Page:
HL Deb 25 November 1997 vol 583 cc866-8

3.9 p.m.

Lord Campbell of Croy asked Her Majesty's Government:

What encouragement they are giving to proposals for pedestrianisation in city centres in the United Kingdom.

The Parliamentary Under-Secretary of State, Department of the Environment, Transport and the Regions (Baroness Hayman)

My Lords, the decision to pedestrianise areas of city and town centres is a matter for individual local authorities rather than central government. The Government welcome the improved safety, convenience and environmental benefits a well-designed scheme can bring to local communities. Government advice in Planning Policy Guidance Note 6 encourages local authorities to give greater priority to pedestrians, including pedestrianisation in town centres. Detailed advice has also been given on planning, design and legal implications in Local Transport Note 1/87,Getting the Balance Right.

Lord Campbell of Croy

My Lords, I thank the noble Baroness for her reply. While such plans deserve general encouragement, has she visited some cities abroad where pedestrianisation has made the centres no-go areas for disabled people who are dependent on wheels? Will efforts be made to ensure access for vehicles for those who cannot do without them because the publicity and reports seldom mention that factor?

Baroness Hayman

My Lords, I have visited very few places since 1st May. However, the point the noble Lord makes as regards access for disabled people is very important. In the local planning guidance note we make very clear that the key to a successful scheme is that it achieves a sound balance between all users and that the authorities ensure reasonable access for disabled people. In fact, a well designed scheme can provide benefit for disabled people by reducing their exposure to traffic and extending their mobility.

Lord Berkeley

My Lords, has the Minister had time to visit the exhibition next door on the pedestrianisation proposals for Old Palace Yard and Trafalgar Square? I do not know whether any other noble Lords have had time to visit it as well. Does the Minister agree that if the scheme is implemented it will provide a much better environment for pedestrians, for tourists and for those of us who work in the area, and a much enhanced opportunity to view the wonderful buildings there? Does she agree that the key to a successful scheme is the restriction of most traffic except buses and, in some cases, taxis, as proposed?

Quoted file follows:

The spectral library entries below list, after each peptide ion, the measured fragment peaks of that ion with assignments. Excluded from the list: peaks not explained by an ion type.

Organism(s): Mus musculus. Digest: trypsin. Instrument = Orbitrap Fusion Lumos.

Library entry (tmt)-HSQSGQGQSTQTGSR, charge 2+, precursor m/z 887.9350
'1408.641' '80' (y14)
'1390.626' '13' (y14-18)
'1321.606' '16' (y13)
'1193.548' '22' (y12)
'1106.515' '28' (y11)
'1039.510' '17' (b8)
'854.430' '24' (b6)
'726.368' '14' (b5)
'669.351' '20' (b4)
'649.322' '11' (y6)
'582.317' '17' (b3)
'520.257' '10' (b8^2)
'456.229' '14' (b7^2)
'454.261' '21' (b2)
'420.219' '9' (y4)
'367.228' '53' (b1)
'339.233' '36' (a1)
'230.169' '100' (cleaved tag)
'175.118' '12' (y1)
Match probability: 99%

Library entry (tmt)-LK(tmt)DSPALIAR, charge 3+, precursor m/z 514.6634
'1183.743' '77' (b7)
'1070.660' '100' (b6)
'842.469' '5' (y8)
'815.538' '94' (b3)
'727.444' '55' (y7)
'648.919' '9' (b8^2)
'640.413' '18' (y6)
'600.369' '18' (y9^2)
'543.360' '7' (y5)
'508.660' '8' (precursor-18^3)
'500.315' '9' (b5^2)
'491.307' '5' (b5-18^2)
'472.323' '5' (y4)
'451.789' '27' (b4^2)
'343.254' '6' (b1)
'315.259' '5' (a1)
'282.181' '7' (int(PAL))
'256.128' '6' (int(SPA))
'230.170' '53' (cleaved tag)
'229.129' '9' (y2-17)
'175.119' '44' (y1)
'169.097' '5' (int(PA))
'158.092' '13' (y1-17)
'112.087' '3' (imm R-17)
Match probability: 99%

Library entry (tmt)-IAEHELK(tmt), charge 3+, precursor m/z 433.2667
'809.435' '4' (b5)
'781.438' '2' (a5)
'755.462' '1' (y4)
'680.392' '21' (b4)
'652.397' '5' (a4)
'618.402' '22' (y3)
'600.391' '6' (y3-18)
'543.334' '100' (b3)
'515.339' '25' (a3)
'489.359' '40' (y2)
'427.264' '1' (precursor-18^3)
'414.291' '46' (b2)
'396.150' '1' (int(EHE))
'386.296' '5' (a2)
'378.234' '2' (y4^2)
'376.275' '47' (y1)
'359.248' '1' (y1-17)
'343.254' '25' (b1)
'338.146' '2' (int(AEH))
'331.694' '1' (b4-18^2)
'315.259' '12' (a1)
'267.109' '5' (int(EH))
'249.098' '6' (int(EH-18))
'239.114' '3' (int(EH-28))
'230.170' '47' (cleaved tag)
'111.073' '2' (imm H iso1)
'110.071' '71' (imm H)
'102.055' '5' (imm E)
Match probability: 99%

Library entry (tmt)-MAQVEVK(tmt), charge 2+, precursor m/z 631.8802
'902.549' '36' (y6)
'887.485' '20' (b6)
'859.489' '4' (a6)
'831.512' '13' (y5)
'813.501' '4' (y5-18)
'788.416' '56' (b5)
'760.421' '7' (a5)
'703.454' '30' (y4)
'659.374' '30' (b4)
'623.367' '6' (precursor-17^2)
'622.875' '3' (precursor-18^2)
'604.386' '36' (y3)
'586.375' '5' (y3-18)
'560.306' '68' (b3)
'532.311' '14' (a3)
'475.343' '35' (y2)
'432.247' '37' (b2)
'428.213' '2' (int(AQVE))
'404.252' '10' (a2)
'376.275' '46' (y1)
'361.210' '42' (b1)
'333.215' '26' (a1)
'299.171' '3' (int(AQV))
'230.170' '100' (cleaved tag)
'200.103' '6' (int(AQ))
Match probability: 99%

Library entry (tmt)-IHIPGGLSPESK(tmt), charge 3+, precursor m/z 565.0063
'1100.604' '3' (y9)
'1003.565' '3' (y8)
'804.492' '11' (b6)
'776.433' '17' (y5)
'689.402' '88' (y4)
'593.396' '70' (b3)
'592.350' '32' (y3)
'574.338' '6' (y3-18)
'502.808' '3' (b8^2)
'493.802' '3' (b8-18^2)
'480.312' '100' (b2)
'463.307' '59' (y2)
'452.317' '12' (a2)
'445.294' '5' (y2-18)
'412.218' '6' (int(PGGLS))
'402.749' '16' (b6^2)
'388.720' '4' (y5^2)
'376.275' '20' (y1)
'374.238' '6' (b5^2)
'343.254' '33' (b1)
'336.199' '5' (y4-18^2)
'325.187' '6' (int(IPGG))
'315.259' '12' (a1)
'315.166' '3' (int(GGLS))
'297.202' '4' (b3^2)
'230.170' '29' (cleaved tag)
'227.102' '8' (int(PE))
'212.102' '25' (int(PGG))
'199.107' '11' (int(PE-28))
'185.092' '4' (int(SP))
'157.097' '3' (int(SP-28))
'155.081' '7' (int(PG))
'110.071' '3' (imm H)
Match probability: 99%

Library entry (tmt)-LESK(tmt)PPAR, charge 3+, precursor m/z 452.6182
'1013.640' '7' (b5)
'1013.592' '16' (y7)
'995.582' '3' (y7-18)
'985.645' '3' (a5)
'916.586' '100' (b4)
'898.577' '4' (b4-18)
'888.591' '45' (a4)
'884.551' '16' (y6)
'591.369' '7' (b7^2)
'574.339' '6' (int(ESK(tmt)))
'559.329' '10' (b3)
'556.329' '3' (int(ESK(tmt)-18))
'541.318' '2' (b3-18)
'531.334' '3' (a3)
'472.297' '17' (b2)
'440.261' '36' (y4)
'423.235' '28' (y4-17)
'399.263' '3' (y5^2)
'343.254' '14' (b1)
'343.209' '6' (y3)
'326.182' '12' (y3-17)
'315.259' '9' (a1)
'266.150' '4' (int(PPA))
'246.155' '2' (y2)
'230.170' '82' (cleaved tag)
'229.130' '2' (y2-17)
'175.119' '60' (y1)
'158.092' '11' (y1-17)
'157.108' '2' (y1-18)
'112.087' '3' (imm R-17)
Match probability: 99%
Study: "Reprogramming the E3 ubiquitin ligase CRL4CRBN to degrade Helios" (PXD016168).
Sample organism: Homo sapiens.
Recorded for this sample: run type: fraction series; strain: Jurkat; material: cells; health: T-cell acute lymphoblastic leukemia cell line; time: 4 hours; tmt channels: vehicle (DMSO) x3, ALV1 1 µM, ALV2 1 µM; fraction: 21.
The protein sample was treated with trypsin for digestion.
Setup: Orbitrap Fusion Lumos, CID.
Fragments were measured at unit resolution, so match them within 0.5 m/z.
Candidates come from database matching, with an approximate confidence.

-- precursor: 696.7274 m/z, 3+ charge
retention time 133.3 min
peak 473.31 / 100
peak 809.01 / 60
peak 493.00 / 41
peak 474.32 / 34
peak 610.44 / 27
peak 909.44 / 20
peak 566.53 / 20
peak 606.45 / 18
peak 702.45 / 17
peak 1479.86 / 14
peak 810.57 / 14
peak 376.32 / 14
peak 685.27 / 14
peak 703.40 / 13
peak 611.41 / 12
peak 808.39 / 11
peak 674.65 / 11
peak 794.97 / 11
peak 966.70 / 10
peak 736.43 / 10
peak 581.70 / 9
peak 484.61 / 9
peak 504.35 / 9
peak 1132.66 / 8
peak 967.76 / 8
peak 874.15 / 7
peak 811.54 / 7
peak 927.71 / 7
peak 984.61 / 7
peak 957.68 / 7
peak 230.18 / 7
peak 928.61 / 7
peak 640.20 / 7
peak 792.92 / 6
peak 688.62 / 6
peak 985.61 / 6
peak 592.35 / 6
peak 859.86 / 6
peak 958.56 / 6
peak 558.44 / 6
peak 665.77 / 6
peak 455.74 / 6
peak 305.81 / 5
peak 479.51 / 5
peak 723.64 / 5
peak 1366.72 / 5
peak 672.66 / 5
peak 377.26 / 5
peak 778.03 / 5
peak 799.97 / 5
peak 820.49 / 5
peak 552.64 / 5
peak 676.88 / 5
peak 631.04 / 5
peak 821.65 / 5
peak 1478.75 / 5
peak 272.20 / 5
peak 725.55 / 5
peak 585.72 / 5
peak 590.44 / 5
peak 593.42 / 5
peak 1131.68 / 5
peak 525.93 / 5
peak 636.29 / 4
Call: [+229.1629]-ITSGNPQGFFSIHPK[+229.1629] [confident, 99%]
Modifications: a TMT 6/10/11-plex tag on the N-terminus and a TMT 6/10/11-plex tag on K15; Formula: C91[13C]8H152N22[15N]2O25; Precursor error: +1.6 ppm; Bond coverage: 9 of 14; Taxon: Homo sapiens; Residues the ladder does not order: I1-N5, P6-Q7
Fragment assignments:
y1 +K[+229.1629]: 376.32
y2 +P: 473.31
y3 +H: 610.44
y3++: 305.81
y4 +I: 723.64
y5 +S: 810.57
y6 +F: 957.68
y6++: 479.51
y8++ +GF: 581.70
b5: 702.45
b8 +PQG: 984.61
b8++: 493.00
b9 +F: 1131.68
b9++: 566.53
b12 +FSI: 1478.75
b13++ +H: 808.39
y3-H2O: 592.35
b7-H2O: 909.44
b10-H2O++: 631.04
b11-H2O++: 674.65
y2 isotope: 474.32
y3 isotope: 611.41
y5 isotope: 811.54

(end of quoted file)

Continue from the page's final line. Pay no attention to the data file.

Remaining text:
Baroness Hayman

My Lords, I have indeed visited the exhibition. I know that other noble Lords have done so. There has been some lively debate about the two proposed schemes. I believe that the World Squares Initiative is very exciting; it could do a great deal to improve the central and historic areas of London which at the moment suffer from congestion and pollution. However, it is important, as in all pedestrianisation schemes, to get the balance right. That is why Westminster City Council, which is taking the lead in this area, is inviting comment and undertaking the consultation process.

Lord Inglewood

My Lords, can the noble Baroness confirm that a proper scheme for pedestrianisation must include a supporting part played by private vehicles and public transport?

Baroness Hayman

My Lords, I have made clear the importance of achieving a balance and of making sure that there are no unintended consequences of pedestrianisation. That can happen in ill-designed schemes, resulting, for example, in town centres that are empty at night or not available for people who need to use them. I believe that public transport is central to maintaining access to town centres.

Lord Avebury

My Lords, I recognise that arrangements for the pedestrianisation of Parliament Square are matters for the local authority. However, does the noble Baroness agree that there is a particular reason for both Houses of Parliament considering this matter and making sure that access to Parliament, especially for the disabled, mentioned by the noble Lord, Lord Campbell of Croy, is not denied? Is there any way in which the Government, without impinging on the prerogative of the local authority, can ensure that taxi drivers in particular are consulted about proper access for the disabled so that they can reach both Houses of Parliament?

Baroness Hayman

My Lords, I take the noble Lord's point. While it is the responsibility of local authorities, the World Squares Initiative is being led by Westminster City Council. The client group involved includes the Government Office for London, the Department for Culture, Media and Sport, English Heritage, London Transport and others. So we have very much taken on board that this issue is not simply a matter for one local authority. The senior officials of the Parliamentary Works Group sit on the steering group for the world squares study. The steering group is well aware of the needs and concerns of the House both in terms of access for Members and particularly the needs of disabled Members.

Forward to